Stir well and spread out on a floured baking sheet. Cook for 12ish minutes. It's done when gently pushing down the top in the middle results in dough springing back up instead of making a finger-shaped dent. Unfortunately, if it's not done yet, you can't try this test too many times without having a rather pock-marked gingerbread. Fortunately, we didn't have that problem.
Cut into pieces and serve with cranberry chutney. Yum.
I did think it was a little chewy. I think I'm going to use more butter next time; 3 tbs was arbitrarily decided upon based on what was left on the stick after the mashed potatoes & whatever else it was used for. I might also be more generous with the baking soda and lemon juice, but I don't know what that means since I didn't measure anything in the first place.
Monday, November 21, 2005, 10:26 AM - flatbread, breakfastIt looks like I'm only going to update this when I make something cool. Then again, maybe that will change. I've traveled a lot lately, and there's only so many times that you want to hear about subsisting on nuts, pretzels, and airplane-shaped goldfish crackers. But I made something cool for breakfast a couple of days ago. It was my first attempt at making blintzes. Not really, I've made stuffed crepes of various sorts before, but never the typical blintz that's stuffed with cheese.
1. pancake mix
3. goat cheese
5. flavored liqueur
I made the crepes with pancake mix. It's a product of being in albany. We have the world's smallest kitchen... I'm exagerating; we had an even smaller kitchen in maine, but we still have a small kitchen. No storage space -> baking is impractical because you can't possibly have all the ingredients you want on hand. So I use pancake mix instead of making crepes the normal way, which I'd do in san diego. The pancake mix I use calls for 1 1/3 cup water with 2 cups of mix. I use about 2 cups water to 2 cups mix. This gives me a much runnier dough so I can make a thin crepe instead of a thick pancake. It's also good to let the dough sit a bit after you've mixed it. Pancake batter has much more levening in it than crepe batter. If you let it sit, a lot of air will escape and you'll end up with something more crepe-like. Otherwise the first several will be really fluffy and they won't roll properly.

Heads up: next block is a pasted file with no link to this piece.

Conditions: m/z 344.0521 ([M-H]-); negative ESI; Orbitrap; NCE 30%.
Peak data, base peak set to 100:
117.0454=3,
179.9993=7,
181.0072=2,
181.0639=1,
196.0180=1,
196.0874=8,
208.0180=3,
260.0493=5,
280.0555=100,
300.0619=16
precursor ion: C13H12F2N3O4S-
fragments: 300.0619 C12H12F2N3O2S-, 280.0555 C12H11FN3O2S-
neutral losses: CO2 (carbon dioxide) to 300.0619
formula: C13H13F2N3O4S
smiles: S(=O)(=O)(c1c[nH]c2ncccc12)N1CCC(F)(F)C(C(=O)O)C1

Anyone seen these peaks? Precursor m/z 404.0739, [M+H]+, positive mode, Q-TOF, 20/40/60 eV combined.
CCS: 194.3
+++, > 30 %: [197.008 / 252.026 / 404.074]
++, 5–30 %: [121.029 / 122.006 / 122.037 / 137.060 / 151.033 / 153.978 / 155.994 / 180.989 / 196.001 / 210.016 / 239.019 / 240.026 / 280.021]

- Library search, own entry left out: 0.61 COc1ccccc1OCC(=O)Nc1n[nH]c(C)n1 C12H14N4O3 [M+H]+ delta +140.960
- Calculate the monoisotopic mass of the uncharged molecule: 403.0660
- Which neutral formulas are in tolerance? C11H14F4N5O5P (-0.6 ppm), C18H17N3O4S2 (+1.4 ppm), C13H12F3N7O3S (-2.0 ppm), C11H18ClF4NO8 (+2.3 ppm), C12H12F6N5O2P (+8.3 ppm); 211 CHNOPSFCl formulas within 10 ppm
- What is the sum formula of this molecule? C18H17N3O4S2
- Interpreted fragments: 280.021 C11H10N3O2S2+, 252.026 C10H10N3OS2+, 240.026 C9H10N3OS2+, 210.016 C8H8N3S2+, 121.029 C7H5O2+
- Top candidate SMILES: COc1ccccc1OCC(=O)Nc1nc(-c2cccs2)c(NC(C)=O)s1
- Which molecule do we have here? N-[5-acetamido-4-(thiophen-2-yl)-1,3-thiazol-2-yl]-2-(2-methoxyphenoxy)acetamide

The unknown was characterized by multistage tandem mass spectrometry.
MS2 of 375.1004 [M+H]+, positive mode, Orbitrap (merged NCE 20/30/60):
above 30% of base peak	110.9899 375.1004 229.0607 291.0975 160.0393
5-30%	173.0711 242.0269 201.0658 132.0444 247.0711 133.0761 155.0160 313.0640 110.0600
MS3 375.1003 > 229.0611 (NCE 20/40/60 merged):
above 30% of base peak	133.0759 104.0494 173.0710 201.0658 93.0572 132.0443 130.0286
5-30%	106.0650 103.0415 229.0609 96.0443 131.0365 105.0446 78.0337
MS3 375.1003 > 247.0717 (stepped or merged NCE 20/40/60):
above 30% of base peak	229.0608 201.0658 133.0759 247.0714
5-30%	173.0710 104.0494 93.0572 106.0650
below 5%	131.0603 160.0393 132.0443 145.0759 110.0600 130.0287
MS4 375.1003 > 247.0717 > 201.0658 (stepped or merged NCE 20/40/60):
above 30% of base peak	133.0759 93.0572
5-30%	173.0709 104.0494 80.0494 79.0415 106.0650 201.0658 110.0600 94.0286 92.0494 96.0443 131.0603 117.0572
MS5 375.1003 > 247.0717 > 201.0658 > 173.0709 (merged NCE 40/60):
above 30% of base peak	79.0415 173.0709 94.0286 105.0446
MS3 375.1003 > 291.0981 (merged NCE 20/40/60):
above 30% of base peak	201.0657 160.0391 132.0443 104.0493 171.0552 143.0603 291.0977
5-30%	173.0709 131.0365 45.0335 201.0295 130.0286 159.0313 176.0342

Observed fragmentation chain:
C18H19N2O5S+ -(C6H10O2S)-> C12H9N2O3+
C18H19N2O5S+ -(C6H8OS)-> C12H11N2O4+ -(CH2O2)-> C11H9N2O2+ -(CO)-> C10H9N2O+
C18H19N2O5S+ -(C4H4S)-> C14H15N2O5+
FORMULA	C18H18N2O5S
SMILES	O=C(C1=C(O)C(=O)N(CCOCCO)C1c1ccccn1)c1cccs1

Cook the dough by pouring a little bit into a pan and swirling the pan around so you get a thin layer over the bottom. Normally I use an 8 inch pan but for some reason the 8 inch pan decided to stick to everything so I used a much larger non-stick 12+ inch pan. It made bigger crepes, but the method was the same. With the 8-inch pan I use ~1/4 when making crepes; the 12 inch pan took about a third of a cup. But usually I just eyeball it.
Anyhoo... once the dough is in the pan, cook it until it shrinks and peels up off the edges a bit and the top looks dry. then flip it and cook the other side. With pancake dough, the shrinking is obvious, there will still be bubbles on the top and they'll pop & dry out when it's done. With crepe batter, you won't get bubbles.
When the crepes are cooked, add about a couple of tablespoons of goat cheese to each crepe. I used cranberry cinnamon goat cheese that came in a pack of different flavored goat cheeses. We'd used all the others up the normal way but the cranberry one scared us. It worked well in the blintz, though. If you don't have goat cheese, you could use qvark. I'm going to try this again with qvark when I get back to san diego; I don't know how to get qvark in Albany.
Roll the crepe like a burritto. If you were clever and got the cheese out of the 'fridge in advance, you probably don't need to do anything else to it. If, like me, you weren't clever, you'll have cold cheese. I put the blintzes back in the frying pan to warm them back up.